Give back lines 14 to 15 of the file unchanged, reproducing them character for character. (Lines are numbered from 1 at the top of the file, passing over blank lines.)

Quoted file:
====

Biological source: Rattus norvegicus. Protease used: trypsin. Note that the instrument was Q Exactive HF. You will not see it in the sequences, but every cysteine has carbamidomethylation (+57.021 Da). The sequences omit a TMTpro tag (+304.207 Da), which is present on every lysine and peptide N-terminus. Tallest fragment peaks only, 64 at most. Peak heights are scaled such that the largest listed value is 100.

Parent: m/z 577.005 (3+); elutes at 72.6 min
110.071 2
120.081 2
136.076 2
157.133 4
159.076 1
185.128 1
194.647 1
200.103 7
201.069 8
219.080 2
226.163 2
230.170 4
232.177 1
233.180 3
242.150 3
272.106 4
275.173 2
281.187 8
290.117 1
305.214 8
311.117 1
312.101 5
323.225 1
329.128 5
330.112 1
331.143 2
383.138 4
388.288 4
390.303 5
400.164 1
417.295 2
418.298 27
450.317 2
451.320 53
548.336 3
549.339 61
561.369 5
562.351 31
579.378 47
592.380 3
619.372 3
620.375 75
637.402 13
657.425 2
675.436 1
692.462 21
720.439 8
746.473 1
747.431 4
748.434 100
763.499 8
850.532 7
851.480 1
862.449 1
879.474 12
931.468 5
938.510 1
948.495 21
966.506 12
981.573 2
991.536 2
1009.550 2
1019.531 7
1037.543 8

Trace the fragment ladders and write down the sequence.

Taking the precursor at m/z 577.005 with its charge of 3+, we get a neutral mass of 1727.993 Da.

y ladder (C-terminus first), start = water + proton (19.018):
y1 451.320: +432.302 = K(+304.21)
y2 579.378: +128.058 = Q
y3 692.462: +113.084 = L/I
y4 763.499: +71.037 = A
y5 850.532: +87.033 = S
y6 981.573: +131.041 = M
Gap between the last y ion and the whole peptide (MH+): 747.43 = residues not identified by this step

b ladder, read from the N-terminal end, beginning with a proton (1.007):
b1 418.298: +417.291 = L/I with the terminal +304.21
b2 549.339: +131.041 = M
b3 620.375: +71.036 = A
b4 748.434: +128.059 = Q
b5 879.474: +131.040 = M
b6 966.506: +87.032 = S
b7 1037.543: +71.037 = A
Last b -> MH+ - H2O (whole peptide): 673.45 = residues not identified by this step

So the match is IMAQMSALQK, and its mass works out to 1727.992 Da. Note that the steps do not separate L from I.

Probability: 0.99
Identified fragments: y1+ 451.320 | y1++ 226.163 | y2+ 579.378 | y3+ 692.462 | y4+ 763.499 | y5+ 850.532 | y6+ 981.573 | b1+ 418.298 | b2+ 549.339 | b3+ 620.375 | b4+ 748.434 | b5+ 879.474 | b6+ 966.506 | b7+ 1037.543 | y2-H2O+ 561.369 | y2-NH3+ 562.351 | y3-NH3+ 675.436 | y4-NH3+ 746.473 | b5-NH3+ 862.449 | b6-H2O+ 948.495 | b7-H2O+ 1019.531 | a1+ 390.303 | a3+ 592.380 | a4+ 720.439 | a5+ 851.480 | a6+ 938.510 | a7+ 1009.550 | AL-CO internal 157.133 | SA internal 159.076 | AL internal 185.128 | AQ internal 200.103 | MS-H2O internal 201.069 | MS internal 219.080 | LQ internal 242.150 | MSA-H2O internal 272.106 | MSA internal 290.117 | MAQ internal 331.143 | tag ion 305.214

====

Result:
230.170 4
232.177 1